Pope Francis is applauded by members of Congress as he arrives Sept. 24, 2015, to speak during a joint meeting of Congress in the House Chamber of the U.S. Capitol in Washington, D.C. Pope Francis is the first pope to address a joint meeting of Congress.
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Pope Francis paid homage to Martin Luther King Jr. and his iconic march from Selma to Montgomery in Alabama, quoting the civil rights leader while addressing a joint session of Congress Thursday at the U.S. Capitol. 

"I think of the march which Martin Luther King led from Selma to Montgomery 50 years ago as part of the campaign to fulfill his 'dream' of full civil and political rights for African Americans," the pope said in his quiet manner, amid a rousing standing ovation. "That dream continues to inspire us all. I am happy that America continues to be, for many, a land of 'dreams.' Dreams which lead to action, to participation, to commitment. Dreams which awaken what is deepest and truest in the life of a people."

Pope Francis used that point, and talk of MLK's "dream," to target issues surrounding immigration, a debate that has been very much at the center of attention in the 2016 presidential race.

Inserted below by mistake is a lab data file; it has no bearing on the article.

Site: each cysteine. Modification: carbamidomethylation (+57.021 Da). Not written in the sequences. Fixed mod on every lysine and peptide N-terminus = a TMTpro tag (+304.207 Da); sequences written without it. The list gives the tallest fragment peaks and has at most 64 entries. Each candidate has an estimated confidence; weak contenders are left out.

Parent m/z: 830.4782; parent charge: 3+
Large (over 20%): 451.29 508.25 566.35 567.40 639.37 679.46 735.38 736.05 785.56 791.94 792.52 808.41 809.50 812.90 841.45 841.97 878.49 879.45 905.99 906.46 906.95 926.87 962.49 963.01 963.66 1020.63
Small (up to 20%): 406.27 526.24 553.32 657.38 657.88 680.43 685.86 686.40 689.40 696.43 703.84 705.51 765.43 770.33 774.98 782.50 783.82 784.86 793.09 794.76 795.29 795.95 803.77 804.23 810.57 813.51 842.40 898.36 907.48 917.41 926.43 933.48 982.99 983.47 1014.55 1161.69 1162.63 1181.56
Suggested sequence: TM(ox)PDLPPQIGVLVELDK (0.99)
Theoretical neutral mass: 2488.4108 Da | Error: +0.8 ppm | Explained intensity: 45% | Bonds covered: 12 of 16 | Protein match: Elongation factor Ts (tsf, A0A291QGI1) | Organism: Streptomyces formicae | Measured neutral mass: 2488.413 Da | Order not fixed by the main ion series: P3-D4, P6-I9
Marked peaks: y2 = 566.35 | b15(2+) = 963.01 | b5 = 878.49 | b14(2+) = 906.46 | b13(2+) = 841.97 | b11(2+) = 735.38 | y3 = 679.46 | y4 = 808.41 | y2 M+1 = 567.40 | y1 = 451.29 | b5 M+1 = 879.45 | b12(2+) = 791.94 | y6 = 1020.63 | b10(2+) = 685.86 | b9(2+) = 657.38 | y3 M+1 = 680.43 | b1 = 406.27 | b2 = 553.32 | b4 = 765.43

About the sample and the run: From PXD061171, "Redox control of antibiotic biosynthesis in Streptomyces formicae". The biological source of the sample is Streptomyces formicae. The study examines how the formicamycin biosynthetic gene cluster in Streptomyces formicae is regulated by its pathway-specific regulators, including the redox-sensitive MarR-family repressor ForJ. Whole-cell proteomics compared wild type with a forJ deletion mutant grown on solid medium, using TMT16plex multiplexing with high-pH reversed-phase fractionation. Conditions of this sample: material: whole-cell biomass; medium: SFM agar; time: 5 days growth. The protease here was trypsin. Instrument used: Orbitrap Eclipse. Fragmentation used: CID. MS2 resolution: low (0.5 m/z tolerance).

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"We, the people of this continent, are not fearful of foreigners, because most of us were once foreigners. I say this to you as the son of immigrants, knowing that so many of you are also descended from immigrants," Pope Francis continued. "Tragically, the rights of those who were here long before us were not always respected. For those peoples and their nations, from the heart of American democracy, I wish to reaffirm my highest esteem and appreciation.

"We must resolve now to live as nobly and as justly as possible, as we educate new generations not to turn their back on our 'neighbors' and everything around us. Building a nation calls us to recognize that we must constantly relate to others, rejecting a mindset of hostility in order to adopt one of reciprocal subsidiarity, in a constant effort to do our best. I am confident that we can do this," the pontiff added.